Summary Part 2
Our peer-to-peer review model allows scholars to peer review anonymously and credits them for their work. Established quality assessments instruments are included to improve the effectivity and efficiency of these assessments. In the next part (of the paper), we present the workings of the actual peer-to-peer review process in greater detail. We also focus on measures to achieve accountability, efficiency and effectivity with this peer-to-peer review process.


  • Adomavicius, G., Tuzhilin, A. 2005, ‘Toward the Next Generation of Recommender Systems: A Survey of the State-of-the-Art and Possible Extensions’, IEEE Transactions on Knowledge and Data Engineering, vol. 17, no. 6, pp. 734-749.
  • Basu, C., Hirsh, H., Cohen, W.W., Nevill-Manning, C. 2001, ‘Technical Paper Recommendation: A Study in Combining Multiple Information Sources’, Journal of Artificial Intelligence Research, vol. 14, pp. 231-252.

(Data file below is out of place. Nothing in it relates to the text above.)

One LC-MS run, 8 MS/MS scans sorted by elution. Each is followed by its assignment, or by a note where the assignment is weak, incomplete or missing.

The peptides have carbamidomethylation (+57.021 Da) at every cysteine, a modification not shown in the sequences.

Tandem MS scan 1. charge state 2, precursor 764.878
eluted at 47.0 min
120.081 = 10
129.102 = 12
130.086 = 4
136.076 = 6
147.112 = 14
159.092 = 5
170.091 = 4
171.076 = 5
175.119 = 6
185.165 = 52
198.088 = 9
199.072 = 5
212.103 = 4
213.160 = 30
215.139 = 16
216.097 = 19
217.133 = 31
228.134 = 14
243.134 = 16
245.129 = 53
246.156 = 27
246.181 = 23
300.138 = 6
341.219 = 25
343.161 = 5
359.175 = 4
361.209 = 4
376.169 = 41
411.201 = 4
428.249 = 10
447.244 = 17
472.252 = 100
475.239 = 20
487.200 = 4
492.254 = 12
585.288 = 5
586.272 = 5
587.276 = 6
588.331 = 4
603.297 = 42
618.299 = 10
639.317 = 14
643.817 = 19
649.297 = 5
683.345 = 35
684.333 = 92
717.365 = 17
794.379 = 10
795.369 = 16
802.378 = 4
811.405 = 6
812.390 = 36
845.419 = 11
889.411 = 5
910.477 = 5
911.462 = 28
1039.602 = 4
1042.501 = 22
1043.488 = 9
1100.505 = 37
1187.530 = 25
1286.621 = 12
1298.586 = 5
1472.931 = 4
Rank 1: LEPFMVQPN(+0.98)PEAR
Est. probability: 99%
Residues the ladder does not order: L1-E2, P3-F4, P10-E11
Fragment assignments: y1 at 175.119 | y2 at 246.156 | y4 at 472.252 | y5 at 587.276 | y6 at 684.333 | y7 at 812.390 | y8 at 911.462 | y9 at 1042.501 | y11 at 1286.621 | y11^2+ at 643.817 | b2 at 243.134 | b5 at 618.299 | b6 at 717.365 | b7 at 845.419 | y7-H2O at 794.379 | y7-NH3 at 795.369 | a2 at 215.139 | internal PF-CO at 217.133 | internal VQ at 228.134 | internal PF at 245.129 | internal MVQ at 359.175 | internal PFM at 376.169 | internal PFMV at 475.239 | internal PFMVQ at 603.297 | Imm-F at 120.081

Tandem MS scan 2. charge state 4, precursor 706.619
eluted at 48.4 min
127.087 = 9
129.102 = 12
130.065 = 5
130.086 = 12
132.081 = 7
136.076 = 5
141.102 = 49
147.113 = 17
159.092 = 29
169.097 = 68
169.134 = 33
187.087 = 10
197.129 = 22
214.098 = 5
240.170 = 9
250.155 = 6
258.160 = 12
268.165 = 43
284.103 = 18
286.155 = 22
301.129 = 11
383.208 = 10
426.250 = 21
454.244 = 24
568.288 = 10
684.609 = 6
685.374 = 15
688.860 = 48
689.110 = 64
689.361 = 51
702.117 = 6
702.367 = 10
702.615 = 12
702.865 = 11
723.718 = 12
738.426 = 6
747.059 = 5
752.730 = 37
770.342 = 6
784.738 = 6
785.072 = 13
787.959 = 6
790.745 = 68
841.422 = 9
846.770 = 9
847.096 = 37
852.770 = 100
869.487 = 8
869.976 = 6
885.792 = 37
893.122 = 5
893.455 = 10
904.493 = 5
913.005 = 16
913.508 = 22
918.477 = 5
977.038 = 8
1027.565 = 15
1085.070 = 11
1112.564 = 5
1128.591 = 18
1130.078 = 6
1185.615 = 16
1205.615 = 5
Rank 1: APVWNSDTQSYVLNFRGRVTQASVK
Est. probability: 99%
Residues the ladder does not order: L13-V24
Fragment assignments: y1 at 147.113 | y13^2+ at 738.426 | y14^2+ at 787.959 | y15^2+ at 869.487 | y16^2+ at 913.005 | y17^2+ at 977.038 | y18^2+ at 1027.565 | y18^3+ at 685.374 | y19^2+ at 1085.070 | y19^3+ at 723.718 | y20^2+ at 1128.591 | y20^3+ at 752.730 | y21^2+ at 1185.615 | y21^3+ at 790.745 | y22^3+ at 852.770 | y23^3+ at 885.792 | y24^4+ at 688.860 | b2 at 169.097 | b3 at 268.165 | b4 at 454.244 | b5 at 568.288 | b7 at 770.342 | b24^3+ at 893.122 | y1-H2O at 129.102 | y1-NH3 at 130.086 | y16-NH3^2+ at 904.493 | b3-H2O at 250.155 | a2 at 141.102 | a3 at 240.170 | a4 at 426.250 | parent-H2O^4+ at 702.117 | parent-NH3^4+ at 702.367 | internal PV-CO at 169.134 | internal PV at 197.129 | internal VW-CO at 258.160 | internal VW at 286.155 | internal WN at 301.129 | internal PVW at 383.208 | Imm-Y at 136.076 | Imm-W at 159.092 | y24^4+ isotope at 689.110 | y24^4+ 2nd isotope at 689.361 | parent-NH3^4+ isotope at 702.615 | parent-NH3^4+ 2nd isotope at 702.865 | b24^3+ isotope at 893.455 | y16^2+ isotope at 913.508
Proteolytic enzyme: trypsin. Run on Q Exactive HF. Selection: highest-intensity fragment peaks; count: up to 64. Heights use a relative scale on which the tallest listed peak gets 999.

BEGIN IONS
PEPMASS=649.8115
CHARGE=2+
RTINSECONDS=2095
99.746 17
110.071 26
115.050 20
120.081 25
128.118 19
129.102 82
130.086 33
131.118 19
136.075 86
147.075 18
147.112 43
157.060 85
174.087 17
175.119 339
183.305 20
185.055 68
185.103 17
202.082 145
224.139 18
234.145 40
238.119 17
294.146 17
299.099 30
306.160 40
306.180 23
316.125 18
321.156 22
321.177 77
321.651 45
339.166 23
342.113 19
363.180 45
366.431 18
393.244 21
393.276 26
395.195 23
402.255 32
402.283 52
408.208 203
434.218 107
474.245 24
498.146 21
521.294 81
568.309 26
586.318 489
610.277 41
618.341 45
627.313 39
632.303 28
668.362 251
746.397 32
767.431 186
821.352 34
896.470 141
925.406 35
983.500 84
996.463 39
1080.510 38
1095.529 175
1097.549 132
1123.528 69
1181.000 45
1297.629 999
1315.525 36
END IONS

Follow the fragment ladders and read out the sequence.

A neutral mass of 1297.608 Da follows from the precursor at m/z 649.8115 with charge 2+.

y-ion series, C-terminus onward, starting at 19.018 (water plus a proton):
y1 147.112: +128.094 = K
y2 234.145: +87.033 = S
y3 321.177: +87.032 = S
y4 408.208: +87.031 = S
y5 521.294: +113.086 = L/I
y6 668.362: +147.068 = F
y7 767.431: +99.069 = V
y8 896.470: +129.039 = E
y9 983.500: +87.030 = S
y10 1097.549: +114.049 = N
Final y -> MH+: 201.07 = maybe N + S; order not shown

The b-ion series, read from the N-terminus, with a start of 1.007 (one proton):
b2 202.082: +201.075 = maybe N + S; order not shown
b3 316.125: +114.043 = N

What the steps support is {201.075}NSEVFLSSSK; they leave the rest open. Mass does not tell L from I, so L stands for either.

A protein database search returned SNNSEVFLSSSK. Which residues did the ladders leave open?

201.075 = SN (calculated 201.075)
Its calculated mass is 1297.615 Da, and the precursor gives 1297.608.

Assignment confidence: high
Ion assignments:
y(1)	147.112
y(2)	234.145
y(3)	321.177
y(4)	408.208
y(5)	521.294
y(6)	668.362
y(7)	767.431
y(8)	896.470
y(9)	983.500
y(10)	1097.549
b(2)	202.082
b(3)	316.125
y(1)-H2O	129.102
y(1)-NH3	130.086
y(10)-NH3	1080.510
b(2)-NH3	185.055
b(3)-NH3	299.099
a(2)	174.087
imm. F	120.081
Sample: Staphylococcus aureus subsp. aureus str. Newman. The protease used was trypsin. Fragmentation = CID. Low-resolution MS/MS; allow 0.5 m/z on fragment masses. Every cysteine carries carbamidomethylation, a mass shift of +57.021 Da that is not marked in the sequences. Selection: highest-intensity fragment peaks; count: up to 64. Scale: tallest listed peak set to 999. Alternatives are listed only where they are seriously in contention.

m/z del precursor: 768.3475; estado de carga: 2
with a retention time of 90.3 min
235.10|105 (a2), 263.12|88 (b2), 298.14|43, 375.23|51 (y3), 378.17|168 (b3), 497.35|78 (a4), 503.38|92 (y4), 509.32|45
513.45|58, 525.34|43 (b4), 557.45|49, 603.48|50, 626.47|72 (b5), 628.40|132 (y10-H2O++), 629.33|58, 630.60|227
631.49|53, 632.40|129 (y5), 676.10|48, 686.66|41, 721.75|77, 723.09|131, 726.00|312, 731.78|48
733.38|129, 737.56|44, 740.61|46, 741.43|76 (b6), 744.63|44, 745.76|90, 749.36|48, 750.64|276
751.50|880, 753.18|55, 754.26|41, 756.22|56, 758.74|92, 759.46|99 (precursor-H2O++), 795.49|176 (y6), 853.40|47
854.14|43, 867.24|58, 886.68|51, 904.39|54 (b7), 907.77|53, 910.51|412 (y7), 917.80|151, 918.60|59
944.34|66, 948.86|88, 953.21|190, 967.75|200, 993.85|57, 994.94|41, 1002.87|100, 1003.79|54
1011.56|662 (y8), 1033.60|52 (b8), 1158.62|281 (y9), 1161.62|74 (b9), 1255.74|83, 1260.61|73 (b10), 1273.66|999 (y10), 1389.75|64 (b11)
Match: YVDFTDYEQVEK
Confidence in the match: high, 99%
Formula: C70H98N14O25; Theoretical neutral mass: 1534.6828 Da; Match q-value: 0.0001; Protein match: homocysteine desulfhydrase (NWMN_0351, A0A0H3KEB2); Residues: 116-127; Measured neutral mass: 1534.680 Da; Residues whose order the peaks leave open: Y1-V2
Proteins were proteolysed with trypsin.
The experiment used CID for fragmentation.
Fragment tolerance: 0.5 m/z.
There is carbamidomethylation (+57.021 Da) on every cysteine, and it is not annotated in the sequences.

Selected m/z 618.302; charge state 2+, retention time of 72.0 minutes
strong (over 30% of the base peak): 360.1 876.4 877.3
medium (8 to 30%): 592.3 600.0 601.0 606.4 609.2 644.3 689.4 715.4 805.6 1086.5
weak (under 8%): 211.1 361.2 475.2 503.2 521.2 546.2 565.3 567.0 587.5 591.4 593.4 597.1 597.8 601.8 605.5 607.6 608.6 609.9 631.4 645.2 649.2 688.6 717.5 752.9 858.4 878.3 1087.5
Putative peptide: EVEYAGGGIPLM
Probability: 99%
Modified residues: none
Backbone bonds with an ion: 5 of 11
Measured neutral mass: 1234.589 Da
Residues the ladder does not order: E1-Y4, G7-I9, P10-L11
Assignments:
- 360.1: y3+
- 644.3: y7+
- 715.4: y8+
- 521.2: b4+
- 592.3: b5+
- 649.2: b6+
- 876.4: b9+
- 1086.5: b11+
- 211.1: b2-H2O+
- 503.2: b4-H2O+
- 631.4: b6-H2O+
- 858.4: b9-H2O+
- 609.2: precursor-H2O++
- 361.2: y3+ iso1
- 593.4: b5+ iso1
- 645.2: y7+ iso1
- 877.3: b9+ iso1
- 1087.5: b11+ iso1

• Dumais, S.T., Nielsen, J. 1992, ‘Automating the Assignment of Submitted Manuscripts to Reviewers’, in Proceedings of the 15th Annual International ACM SIGIR Conference on Research and Development in Information Retrieval, Copenhagen, Denmark, pp. 233-244.
  • Dutta, A. 1992, ‘A deductive database for automatic referee selection’, Information & Management, vol. 22, no. 6, pp. 371-381.
  • Rodriguez, M.A., Bollen, J. 2006, ‘An Algorithm to Determine Peer-Reviewers’, Working Paper. Retrieved June 25, 2008, from
  • Rodriguez, M.A., Bollen, J., Van de Sompel, H. 2006, ‘The convergence of digital libraries and the peer-review process’, Journal of Information Science, vol. 32, no. 2, pp. 149-159.
  • Yarowsky, D., Florian, R. 1999, ‘Taking the load off the conference chairs: towards a digital paper-routing assistant’, in Proceedings of the 1999 Joint SIGDAT Conference on Empirical Methods in NLP and Very-Large Corpora, University of Maryland, Maryland.